Due to numerous factors, consciousness remains one of the most understudied areas in psychology. First of all, it is really hard to define conscious state, and there is still an on-going debate as to what this state entails. Secondly, how do you measure consciousness? Finally, is our cognitive function affected by whether we process information consciously or unconsciously?
In this post I will try to highlight some major theories and viewpoints on the issue. I will also outline important studies and research on human consciousness.
Theories of consciousness: overview
This view has the most empirical evidence compared to the others, which stems from cognitive neuroscience. The view suggests that the state of consciousness is defined by higher order mental representations of being in a particular mental state. This is in direct contrast to the first-order theories of consciousness, which assume that consciousness is determined solely by mental representation of perceived stimuli; thus, conscious experience of seeing a face is determined by mental representation of face alone. Higher-order theory, however, suggests that this is not enough, and that there also should be a mental representation of being conscious. The basic argument is that no mental state is conscious if one is unaware of being in such mental state.
It is widely assumed that the theory accepts the view that higher-order mental representations depend on neural activity in prefrontal and parietal cortex.
One of the high-order theories is a Recurring Processing theory suggested by Lamme (2006). According to the theory, we process information in two stages. First one is feedforward processing, which rapidly delivers visual information (such as colour, shape etc.) to visual cortex; information may or may reach motor areas (deep feedforward processing), causing unconscious response such as looking. Second stage is recurrent processing, in which information is exchanged between higher and lower areas by the means of feedback connections. Then, conscious reportable experience is possible when this information reaches and activates prefrontal and parietal cortex.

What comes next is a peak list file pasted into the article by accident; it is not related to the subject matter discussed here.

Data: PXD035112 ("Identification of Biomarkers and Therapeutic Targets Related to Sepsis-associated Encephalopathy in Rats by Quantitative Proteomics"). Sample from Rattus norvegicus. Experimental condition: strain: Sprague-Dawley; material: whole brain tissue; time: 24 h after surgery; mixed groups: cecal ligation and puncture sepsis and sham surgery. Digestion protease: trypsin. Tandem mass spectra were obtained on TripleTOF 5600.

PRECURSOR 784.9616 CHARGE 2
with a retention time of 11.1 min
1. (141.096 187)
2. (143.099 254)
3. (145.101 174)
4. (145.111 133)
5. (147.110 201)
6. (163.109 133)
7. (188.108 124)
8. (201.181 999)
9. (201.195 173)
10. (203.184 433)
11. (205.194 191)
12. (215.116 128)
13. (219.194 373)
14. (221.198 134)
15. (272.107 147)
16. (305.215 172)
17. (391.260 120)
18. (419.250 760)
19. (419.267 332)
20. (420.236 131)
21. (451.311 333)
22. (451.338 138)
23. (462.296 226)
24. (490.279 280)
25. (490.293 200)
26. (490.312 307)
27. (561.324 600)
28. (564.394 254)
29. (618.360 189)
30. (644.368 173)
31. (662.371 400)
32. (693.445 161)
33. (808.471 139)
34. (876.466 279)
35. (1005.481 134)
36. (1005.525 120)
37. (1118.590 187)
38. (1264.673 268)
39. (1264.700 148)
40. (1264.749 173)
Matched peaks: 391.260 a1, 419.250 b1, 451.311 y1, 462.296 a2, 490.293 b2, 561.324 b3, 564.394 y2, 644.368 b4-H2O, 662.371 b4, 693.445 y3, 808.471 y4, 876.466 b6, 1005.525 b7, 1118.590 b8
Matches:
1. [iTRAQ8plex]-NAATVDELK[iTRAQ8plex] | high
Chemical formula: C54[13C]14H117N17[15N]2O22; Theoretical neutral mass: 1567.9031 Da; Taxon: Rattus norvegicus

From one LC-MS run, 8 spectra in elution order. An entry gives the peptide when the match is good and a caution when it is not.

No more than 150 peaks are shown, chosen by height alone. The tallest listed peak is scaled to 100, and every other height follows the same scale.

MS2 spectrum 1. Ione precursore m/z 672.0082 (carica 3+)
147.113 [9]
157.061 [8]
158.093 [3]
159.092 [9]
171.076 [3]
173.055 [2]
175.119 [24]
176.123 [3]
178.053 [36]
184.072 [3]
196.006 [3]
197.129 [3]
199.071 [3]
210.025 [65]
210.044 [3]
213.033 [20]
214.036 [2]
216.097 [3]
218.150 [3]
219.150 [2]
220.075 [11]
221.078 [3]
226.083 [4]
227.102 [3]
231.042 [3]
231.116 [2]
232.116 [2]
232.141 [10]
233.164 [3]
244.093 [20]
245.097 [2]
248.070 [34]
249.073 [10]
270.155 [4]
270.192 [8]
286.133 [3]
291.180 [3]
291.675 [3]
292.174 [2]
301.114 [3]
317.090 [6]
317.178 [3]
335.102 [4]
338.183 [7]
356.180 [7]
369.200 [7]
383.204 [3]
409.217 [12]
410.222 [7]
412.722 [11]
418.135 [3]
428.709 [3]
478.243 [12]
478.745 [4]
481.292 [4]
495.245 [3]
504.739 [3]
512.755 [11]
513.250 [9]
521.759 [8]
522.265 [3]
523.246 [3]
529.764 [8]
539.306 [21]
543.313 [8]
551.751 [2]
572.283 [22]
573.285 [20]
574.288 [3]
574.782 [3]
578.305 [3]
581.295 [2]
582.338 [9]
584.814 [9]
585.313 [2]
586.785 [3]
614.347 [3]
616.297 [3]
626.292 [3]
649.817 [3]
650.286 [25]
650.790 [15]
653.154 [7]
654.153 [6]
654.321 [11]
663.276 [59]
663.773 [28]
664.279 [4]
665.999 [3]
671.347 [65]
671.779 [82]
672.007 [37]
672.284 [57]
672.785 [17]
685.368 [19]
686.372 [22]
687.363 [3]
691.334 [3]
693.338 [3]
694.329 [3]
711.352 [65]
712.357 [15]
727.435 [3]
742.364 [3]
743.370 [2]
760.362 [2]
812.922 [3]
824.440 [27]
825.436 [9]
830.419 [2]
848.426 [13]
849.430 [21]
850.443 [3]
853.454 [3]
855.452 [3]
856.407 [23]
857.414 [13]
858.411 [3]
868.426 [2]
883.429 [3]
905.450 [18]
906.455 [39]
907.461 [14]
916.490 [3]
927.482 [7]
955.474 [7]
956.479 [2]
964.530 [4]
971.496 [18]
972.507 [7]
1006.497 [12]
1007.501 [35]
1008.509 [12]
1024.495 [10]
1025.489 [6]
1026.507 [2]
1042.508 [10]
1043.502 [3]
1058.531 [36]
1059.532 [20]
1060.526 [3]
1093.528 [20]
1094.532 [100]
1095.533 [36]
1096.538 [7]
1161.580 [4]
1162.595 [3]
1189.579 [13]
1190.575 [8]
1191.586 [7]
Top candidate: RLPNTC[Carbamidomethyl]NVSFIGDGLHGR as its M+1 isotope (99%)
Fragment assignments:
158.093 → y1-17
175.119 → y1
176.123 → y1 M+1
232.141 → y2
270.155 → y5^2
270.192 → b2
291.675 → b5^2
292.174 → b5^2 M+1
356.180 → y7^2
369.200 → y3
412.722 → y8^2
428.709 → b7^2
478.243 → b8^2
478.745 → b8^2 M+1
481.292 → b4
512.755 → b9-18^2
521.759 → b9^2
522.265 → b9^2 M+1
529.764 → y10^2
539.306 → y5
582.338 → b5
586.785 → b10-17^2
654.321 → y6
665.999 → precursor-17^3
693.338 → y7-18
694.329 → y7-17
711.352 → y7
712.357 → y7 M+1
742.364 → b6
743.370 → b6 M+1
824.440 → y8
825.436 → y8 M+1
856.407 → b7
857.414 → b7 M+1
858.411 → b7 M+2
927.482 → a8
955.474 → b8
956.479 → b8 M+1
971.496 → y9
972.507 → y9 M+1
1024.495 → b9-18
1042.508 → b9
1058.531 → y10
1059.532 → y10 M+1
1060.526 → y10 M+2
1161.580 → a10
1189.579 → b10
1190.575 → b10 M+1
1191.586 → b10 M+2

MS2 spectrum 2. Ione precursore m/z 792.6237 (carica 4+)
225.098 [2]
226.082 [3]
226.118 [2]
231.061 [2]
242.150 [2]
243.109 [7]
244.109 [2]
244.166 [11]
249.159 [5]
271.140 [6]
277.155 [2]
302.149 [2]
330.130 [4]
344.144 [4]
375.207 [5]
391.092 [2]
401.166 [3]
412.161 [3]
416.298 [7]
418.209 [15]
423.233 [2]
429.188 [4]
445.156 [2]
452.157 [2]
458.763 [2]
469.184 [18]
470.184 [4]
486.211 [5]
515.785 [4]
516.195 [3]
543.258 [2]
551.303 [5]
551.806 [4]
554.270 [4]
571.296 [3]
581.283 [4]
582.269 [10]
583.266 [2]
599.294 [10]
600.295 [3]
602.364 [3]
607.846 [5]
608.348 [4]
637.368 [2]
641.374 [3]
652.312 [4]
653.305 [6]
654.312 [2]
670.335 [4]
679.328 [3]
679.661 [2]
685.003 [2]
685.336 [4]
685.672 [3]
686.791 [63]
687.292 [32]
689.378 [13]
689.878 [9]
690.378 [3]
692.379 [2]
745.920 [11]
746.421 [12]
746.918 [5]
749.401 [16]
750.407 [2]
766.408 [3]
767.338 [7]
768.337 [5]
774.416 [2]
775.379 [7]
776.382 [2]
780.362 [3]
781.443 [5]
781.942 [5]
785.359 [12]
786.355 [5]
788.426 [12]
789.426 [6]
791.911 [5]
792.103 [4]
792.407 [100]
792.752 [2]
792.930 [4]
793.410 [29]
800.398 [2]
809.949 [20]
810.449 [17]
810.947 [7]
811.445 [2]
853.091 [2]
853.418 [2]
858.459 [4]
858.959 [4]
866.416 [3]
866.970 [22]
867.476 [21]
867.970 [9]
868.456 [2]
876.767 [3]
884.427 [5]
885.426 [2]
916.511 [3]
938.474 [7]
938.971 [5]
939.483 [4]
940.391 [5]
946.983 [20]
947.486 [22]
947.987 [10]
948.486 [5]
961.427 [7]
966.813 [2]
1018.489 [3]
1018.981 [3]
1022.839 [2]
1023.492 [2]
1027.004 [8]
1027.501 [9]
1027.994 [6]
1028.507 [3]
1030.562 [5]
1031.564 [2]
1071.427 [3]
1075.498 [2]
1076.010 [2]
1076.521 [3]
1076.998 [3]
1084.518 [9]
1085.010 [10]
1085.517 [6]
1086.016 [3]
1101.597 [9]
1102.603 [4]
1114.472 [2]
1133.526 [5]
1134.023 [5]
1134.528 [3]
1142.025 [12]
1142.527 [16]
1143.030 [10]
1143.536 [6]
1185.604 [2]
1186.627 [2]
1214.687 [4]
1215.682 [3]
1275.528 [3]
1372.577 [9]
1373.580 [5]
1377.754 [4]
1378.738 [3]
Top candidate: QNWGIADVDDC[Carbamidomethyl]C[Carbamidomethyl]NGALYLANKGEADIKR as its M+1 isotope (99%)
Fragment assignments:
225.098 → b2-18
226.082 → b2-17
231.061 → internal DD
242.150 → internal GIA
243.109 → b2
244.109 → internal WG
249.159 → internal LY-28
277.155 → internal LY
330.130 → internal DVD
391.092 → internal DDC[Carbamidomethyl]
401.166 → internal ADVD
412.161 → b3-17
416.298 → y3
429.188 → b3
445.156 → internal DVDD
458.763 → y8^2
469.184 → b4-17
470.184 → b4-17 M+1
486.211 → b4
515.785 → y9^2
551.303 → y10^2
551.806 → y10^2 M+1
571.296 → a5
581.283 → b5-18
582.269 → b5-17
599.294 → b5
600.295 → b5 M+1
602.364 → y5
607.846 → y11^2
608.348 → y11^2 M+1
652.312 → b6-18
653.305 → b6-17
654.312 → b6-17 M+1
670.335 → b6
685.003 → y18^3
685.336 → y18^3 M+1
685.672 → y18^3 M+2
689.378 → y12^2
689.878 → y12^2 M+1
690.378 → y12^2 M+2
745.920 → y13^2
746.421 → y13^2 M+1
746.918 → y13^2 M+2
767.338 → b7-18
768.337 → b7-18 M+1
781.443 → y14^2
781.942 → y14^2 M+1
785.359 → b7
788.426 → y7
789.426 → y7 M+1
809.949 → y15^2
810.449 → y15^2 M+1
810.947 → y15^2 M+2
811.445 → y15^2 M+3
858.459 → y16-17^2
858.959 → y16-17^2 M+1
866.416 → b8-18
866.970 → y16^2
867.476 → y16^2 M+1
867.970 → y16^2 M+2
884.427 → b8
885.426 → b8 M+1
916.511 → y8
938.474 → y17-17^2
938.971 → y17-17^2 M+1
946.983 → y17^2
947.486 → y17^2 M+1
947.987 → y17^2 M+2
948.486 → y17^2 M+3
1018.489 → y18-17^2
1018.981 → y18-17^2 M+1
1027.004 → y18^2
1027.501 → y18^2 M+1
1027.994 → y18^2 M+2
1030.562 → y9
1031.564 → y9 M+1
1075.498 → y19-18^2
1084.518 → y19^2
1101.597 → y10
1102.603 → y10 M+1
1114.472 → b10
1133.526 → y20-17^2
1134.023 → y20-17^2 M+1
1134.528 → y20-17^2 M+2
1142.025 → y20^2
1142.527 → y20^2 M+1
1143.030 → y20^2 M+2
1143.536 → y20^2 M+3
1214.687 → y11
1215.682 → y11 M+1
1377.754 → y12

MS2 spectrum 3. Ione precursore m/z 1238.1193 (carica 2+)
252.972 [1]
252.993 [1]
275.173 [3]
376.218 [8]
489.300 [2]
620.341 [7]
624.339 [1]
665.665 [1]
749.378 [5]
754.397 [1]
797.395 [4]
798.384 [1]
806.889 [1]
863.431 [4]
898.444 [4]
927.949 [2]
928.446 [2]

2. Neuronal Global Workspace theory
This theory holds that neurons in prefrontal and parietal cortex form a network (workspace) for conscious processing. This is similar to the higher-order theory - however there is one crucial difference. According to the Workspace theory, such functions as behaviour and ability to perform cognitive tasks depends on activity of this 'conscious' workspace. Higher-order view, by contrast, suggests that ability to perform cognitive tasks mostly depends on first-order mental representations, therefore remaining unaffected by whether information is processed consciously (by the prefrontal and parietal cortex).
3. Information Integration theory
This theory suggests that complex patterns of neurons form a single 'core' system, which allows for a variety of possible informational states being represented. Similarly to the previous theories, the activity of the 'core' is assumed to depend on prefrontal and parietal cortex activity. 'Core' processing is what is defined as conscious processing. Similarly to the higher-order theory, II theory assumes that unconscious processing (outside the 'core') does not necessarily lead to poor task performance. However it lacks complexity - and ability to represent many different possibilities. Therefore, higher-level cognitive tasks, which require context sensitivity, might require awareness.
4. First-order views
The first-order view maintains that conscious awareness is determined by early sensory activity alone, independently of higher-order representations. Thus the crucial difference between the first-order and higher-order view is that the latter predicts that conscious awareness is determined at least in part by prefrontal and parietal activity.
Most first-order theories explain the difference between awareness and unawareness by positing that the latter is associated with weak information or with representations in alternative (e.g. subcortical) sensory pathways. Thus this view suggests that conscious and unconscious processing will have different functional consequences.
Numerous neuroimaging studies have identified activations in prefrontal and parietal cortices in association with conscious awareness. These findings support the higher-order, global workspace and information integration views over the first-order view.
Dual-process model v hierarchical model
There are two ways to account for a change in awareness with constant task performance. One is to assume that the conscious and unconscious processing are two separate channels which contribute to task performance, but which operate independently. Thus, change in processing channel should not affect task performance; such dual-process model can be represented as follows: